Clicker training for dogs is widely used by both professional dog trainers and dog owners because it is an effective and fun technique of training dogs through the use of positive reinforcement.
Teaching a dog to sit, stay, and perform other simple instructions as well as more advanced feats is all possible with the help of clicker training.
Using a clicker, you may “mark” your dog’s positive actions when they meet certain criteria. This is helpful because unlike spoken orders, clicks are always the same, making it clear to the dog exactly what is expected of him.
When your dog understands the fundamentals of clicker training, you may go to more advanced techniques and refine your dog’s behavior.
Your dog will learn more quickly and effectively with clicker training than with vocal commands alone since it is more intuitive for the dog.
Remember that the most effective approach to train a dog is to keep sessions brief; you should restrict training sessions to no more than 15 minutes each, although you can conduct many sessions in a day.
Dogs have short attention spans, so if you teach him for more than 15 minutes at a time, he may lose interest and stop paying attention to you.
Here is the most efficient method of using a clicker to train your dog:
1. Get a Clicker and a Few Treats
Getting a clicker and some delectable goodies is the first step in beginning clicker training. A clicker may be purchased from any local pet store or on the internet. You should also pick up some tasty goodies to use as incentives for your dog.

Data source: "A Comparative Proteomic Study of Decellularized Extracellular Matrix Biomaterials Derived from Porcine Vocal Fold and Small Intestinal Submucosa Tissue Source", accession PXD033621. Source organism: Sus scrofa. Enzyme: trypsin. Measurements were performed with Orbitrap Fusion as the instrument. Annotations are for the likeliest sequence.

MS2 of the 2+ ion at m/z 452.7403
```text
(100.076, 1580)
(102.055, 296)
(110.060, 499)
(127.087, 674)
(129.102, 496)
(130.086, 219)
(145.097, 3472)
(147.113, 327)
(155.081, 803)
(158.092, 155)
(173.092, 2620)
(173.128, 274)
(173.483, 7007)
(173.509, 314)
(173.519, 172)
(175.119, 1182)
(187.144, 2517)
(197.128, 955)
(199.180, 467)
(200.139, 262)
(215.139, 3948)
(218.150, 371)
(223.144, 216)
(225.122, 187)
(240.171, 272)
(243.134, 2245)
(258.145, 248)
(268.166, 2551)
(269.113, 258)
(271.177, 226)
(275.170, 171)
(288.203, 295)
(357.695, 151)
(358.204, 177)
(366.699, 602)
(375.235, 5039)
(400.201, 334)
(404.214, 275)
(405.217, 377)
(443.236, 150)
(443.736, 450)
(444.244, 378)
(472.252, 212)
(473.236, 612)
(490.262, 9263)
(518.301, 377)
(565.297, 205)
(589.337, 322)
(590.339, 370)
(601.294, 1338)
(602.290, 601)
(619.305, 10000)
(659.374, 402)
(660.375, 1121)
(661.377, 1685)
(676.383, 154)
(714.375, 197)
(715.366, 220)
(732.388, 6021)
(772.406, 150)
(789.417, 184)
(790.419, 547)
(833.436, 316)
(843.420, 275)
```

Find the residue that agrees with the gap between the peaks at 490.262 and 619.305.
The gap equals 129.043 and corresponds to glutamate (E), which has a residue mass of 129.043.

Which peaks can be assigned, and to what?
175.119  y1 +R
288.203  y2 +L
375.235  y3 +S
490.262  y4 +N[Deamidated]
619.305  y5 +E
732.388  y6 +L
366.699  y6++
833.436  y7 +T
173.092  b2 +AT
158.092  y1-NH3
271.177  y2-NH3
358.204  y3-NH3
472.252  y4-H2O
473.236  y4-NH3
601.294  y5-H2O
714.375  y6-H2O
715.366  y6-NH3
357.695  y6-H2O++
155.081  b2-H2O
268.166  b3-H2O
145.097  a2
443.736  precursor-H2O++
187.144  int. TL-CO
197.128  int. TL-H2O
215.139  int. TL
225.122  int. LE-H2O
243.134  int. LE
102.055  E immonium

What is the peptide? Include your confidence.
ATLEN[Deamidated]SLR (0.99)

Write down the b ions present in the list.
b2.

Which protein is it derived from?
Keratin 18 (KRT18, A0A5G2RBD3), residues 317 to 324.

Dry food can be used as a reward if your dog already like kibble. Dry food may not be enough to encourage your dog, but there is a vast selection of tasty treats available at pet stores. In the same vein as dried liver and fresh chicken, hot dogs that have been sliced into little bits and dried in the microwave are a fantastic substitute.
2. Start Clicker Training Right Away
Put your dog on a leash and tie him up safely; if you’re doing work inside, you may fasten the leash to the doorknob. Leash must be securely fastened so that the dog cannot escape.
Because you don’t want Fido to lunge at you when he realizes you have goodies, you’ll want to keep him in place as you hand them out.
Get his attention by standing out of his reach and calling out his name or displaying a reward. The clicker and treat should be held in separate hands; when the dog is ready, the owner should click the clicker and then quickly reward the pet with the treat. Do this multiple times so your dog associates the clicker with good things to happen.